It seems that almost all these Catholics are resolved to take the oath, and although many clerics who are here do all they can to prevent it as too great an injury to the Apostolic See, still as loss of property and ruin overhangs those who refuse, and as there are to be found some clerics who hold that in such dire stress the oath may be taken without jeopardizing the soul, it is thought that the greater number will submit to necessity. This will greatly disturb the Pope.
In Scotland it seems that they have submitted on the Church question and agreed to rule the Church as the King desires. This will assist the question of the Union.
The King of Denmark will leave, they say, on the twenty-first of this month. He gives the impression of not having enjoyed his visit, indeed he and all his suite have shown signs of being very soon bored with this country and more especially with the chase, which is so feverishly pursued by the King, and this has caused them to anticipate their departure. Every day they have been entertained with hunting, fetes, and other diversions. On Monday last both Kings tilted at the ring, so did the Prince; and yesterday the King of Denmark had a private joust. As soon as he is gone I will see the King and the Earl of Salisbury about precedence; before his departure I can do nothing.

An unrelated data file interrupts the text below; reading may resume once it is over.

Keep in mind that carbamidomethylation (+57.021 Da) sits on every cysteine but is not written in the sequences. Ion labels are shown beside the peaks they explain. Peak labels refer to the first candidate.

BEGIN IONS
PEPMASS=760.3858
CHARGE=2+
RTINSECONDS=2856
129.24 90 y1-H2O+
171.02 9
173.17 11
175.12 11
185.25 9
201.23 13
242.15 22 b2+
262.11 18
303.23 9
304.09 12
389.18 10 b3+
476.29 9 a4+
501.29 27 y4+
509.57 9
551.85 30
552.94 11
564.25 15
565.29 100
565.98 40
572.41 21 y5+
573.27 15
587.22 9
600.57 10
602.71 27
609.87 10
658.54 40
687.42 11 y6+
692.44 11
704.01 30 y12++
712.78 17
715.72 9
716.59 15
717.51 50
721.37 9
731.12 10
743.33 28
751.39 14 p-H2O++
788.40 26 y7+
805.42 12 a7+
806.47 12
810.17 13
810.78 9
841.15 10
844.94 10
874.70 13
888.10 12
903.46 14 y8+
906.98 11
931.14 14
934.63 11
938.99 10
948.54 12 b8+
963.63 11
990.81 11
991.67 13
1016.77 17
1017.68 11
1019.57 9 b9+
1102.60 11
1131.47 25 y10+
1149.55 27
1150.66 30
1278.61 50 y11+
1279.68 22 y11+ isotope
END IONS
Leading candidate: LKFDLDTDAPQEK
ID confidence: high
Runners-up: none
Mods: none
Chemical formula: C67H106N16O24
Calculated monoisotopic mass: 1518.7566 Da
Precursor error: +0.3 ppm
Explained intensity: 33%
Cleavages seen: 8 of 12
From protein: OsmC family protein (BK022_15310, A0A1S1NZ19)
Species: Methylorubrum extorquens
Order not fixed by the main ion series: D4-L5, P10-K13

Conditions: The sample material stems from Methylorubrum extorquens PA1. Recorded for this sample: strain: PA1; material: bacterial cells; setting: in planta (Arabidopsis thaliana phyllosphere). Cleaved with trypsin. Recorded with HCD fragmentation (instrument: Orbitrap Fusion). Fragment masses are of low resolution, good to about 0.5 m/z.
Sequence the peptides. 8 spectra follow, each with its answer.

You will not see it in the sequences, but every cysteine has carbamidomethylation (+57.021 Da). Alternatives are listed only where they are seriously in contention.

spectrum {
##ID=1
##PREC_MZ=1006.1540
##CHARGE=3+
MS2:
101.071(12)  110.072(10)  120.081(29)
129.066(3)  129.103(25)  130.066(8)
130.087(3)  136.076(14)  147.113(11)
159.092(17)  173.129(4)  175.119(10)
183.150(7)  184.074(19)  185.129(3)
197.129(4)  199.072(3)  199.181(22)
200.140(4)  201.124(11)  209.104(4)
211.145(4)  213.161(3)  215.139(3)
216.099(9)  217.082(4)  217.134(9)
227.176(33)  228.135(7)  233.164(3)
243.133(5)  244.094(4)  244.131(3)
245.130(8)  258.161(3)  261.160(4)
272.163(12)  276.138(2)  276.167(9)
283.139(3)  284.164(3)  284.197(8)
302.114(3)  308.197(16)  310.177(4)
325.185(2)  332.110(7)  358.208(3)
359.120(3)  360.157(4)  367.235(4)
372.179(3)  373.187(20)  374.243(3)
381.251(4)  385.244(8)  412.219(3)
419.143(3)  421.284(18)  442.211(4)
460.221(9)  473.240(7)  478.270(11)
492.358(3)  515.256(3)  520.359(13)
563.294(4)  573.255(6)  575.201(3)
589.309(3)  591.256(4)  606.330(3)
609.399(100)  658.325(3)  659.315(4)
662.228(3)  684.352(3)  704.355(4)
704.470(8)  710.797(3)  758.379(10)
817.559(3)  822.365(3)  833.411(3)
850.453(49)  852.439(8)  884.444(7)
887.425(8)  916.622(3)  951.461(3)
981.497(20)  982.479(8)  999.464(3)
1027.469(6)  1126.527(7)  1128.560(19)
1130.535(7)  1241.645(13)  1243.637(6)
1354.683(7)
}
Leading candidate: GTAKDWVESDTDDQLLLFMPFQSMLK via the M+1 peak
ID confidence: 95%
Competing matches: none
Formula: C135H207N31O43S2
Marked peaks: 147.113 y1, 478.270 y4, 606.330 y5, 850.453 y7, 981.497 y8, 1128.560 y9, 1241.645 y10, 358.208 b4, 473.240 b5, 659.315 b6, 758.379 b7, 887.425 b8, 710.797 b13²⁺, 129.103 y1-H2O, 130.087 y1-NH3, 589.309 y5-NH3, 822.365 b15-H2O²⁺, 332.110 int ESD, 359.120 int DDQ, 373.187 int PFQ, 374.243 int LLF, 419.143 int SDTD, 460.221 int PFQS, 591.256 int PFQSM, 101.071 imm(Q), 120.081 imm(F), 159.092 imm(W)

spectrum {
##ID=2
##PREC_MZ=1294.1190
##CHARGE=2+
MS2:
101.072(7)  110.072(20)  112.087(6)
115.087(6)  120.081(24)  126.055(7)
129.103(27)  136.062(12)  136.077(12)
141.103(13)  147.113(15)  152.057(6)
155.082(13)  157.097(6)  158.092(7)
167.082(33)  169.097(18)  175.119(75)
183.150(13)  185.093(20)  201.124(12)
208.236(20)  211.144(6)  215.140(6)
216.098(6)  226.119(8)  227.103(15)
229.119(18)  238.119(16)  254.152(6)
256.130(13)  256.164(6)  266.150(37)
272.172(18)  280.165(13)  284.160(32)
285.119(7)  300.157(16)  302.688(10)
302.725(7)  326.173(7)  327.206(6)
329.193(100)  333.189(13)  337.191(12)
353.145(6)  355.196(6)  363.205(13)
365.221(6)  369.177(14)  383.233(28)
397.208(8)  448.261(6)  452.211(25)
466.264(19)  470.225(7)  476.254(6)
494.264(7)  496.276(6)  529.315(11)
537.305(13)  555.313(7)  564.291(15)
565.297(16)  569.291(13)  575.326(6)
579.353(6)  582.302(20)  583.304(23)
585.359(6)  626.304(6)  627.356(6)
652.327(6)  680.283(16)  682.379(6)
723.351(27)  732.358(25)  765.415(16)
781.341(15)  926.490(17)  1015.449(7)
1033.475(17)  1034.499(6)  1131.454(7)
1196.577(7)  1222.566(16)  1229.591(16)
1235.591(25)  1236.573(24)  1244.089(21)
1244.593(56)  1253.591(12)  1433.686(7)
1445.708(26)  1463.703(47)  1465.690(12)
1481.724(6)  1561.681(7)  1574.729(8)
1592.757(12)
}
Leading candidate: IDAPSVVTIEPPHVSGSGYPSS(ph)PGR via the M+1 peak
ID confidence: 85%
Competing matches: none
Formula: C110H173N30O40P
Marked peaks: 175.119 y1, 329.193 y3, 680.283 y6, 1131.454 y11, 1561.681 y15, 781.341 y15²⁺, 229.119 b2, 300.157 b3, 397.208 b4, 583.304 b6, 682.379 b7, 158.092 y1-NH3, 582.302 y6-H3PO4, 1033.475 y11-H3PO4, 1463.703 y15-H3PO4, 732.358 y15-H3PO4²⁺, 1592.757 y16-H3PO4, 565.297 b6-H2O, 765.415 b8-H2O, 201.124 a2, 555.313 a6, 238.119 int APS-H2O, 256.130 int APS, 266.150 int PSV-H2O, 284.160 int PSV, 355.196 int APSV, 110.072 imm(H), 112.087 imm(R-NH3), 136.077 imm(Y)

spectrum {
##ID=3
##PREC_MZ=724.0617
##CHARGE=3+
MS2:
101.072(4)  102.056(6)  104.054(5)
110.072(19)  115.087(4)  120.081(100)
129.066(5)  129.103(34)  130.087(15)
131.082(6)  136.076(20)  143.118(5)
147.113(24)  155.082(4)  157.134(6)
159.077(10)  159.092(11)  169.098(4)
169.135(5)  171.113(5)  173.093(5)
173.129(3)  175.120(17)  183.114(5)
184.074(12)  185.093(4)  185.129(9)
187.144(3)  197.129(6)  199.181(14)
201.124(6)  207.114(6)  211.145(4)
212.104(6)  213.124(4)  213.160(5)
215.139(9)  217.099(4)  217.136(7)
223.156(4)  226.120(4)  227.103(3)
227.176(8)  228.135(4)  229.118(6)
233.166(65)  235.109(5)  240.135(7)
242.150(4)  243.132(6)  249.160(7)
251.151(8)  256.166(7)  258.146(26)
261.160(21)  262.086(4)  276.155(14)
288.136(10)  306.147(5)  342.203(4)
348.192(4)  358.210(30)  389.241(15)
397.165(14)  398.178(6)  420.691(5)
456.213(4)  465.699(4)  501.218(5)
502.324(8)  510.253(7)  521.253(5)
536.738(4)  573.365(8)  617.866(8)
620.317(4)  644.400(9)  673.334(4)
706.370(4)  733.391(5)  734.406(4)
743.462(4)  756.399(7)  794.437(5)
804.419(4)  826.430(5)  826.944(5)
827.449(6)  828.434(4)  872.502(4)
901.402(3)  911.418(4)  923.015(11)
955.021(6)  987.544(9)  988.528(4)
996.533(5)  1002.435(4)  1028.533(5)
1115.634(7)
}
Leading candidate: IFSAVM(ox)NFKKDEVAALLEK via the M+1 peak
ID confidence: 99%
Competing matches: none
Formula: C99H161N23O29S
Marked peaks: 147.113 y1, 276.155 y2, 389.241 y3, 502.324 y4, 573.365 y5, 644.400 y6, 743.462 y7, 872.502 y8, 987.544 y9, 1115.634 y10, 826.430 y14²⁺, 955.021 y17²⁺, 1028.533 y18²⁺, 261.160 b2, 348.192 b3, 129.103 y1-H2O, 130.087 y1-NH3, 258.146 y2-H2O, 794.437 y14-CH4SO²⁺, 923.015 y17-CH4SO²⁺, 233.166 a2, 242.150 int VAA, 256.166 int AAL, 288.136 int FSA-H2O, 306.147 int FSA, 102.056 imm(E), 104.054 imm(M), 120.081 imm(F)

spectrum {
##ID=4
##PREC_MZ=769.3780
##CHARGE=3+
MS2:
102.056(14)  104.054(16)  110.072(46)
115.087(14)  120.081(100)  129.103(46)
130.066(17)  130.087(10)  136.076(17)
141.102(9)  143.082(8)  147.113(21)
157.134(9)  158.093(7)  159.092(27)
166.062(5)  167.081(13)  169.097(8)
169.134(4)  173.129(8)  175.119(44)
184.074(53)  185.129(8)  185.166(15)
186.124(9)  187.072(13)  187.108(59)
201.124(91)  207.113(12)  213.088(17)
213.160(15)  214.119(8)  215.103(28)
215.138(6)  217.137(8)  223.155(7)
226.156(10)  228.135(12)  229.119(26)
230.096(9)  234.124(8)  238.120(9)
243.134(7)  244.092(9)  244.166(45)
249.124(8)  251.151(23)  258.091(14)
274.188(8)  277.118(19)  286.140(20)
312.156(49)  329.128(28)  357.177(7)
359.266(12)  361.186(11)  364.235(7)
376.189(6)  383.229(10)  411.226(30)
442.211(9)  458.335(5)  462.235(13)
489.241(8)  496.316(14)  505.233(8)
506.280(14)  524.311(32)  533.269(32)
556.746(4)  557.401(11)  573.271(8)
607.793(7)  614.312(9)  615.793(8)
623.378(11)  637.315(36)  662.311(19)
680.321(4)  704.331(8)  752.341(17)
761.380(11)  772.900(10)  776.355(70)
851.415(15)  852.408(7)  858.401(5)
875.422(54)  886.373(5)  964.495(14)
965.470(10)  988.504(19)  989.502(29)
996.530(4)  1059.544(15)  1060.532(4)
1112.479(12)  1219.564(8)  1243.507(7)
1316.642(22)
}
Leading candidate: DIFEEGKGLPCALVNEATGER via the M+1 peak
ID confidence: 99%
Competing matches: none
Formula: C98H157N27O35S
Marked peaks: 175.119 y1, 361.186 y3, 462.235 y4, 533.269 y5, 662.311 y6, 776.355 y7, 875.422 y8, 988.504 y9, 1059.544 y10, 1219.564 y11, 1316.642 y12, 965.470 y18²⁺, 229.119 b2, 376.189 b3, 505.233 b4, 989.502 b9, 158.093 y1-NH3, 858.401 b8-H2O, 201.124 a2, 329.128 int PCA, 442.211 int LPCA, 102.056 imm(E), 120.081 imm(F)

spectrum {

The plague is increasing rapidly and has appeared in some parts of Scotland.
London, 16th August, 1606.
[Italian; the part in italics deciphered.]
Aug. 22. Collegio, Secreta. Esposizioni Principi. Venetian Archives.565. The English Ambassador presented himself in the Council, and spoke as follows:—